The lockdown, or “National Pause”, in Barbados has been extended until midnight on the 28th of February. In addition, the curfew has been extended from the hours of darkness (7pm until 6am), to include weekends. This weekend, for the first time, we are not allowed to leave our homes, for any reason, from 7pm on Friday until 6am on Monday. They are also planning to tighten up their monitoring of compliance with the restrictions, and will be dishing out severe penalties including large fines and even prison sentences, to people who breach the conditions of the directive.
It is all because the numbers are not going down, and it seems that not everyone is adhering to the protocols. Several people have been arrested, and taken into custody, for running illegal parties (limes), or opening their business when they are not permitted to do so. To be honest, on the rare occasions when we have been out, on our way to and from the beach or supermarket, we have been surprised by the large number of cars on the road and people that are about. But, you could argue that we were contributing to these large volumes ourselves!
Sadly, deaths continue to rise. A couple of days ago the country lost their first healthcare provider, when a nurse succumbed to the virus. Tragically, on Monday a 9-year-old girl died from Covid-19 related MIS-C (multisystem inflammatory syndrome in children). This has shaken the island community to it’s core. Especially as it was also revealed that around 40 other children are seriously ill with similar symptoms.
On a more positive note, the island has started it’s vaccination programme after it was gifted a batch of the AZ/Oxford vaccine from India. M has registered for his, as a citizen with a serious underlying health condition, and we are waiting to hear when he will be offered an appointment.
As expected, the past couple of weeks have been very different to our lockdown experience in the UK. We get up at 5am every day, and leave the house at 6am to head to the beach to make the most of our 3 hour permitted exercise slot. We walk, jog or swim, and are usually back home just after 9am for coffee and breakfast. When we need to, we pick up some groceries on the way home.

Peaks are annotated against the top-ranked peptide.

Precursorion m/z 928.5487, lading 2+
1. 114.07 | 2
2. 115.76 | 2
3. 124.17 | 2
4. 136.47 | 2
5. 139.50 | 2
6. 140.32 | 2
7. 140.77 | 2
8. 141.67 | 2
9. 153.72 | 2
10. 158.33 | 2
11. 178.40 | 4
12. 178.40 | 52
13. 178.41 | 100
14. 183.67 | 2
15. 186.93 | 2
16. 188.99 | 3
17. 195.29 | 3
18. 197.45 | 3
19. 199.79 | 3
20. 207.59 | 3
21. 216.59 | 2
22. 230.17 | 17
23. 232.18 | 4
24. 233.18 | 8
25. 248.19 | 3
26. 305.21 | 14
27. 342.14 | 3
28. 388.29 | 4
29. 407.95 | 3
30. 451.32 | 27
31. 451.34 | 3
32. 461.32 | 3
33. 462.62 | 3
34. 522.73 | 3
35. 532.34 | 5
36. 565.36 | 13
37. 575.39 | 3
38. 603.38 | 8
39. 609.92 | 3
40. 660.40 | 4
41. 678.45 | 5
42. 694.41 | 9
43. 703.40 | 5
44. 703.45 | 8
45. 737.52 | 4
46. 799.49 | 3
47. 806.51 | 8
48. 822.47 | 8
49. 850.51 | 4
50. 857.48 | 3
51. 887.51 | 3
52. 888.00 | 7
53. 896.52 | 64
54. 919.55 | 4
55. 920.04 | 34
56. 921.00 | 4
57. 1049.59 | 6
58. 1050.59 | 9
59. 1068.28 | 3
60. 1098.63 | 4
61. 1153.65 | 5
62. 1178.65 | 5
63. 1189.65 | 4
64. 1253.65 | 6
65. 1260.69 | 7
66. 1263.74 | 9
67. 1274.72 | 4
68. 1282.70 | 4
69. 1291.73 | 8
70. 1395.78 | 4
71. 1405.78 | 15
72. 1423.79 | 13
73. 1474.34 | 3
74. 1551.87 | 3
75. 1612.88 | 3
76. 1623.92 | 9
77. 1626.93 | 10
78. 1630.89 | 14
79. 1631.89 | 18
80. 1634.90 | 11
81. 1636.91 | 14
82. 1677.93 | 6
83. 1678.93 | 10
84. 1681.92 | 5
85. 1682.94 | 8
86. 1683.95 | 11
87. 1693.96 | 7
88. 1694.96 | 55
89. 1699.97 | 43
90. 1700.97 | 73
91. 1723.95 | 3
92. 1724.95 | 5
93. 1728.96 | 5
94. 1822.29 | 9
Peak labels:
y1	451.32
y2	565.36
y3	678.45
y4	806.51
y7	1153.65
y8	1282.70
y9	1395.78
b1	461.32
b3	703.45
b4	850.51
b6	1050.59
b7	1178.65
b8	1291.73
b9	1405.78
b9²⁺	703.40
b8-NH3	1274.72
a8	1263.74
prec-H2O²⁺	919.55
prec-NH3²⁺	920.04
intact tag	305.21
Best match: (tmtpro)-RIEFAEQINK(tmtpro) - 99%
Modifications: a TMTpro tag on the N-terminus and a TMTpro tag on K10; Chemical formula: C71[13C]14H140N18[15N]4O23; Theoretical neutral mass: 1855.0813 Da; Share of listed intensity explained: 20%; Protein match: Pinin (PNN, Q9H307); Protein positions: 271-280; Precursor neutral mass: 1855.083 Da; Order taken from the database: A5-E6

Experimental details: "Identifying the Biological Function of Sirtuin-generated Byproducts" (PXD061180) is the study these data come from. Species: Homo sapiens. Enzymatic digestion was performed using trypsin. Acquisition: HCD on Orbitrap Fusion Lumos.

I use the term “picking up some groceries” very loosely. Shopping has been the most challenging aspect of lockdown in Barbados. We tried to stock up as best as we could before the Pause but, by the second weekend, we were running out of a few things and fresh vegetables in particular. With all shops being closed on Saturday and Sunday, we thought we’d do a little shop on Friday. Well, it’s fair to say that we were well and truly shocked by the length of the queues, or lines, as they are referred to here. Every shop we tried, had long lines of people outside, winding around the block and down the street. Rather than stand in the blazing mid-morning sun for an hour or so, we decided to make do with what we had in the house and try again the following week.
We tried again on the Tuesday. We still had to queue but it wasn’t as bad as it appeared and, when we made it inside, the shop was uncrowded and well-stocked. Once we got ourselves into the right mindset, the soothing background tunes and the air conditioning helped to make it a relatively stress free experience. Nevertheless, we did a fairly big shop to avoid having to repeat the experience too often!
Other than going to the beach and the supermarket, our days have been spent sitting on the balcony, writing, reading, sewing, and listening to audiobooks and podcasts. In the second week, we were entertained by Mia’s (the Prime Minister) dulcet tones being broadcast from vehicles touring the island, reminding everyone of the need to stay at home, wear a mask and wash their hands, and motivating them to “beat Covid” together. It was quite strange and all felt a bit Orwellian, but doesn’t everything these days?
The upside of it all is that I have got lots of writing done. I have been so encouraged by the feedback on Wait for Me, that I have decided to write a sequel rather than re-visit The Ice Factory or start something new. It’s great fun writing about life in a Zombie Apocalypse and people seem to want more so why not? I have already written 6347 words! At this rate, I’ll have finished in a year or so! Well, we’ll see …
It’s my dad’s 93rd birthday today.
Happy Birthday Dad!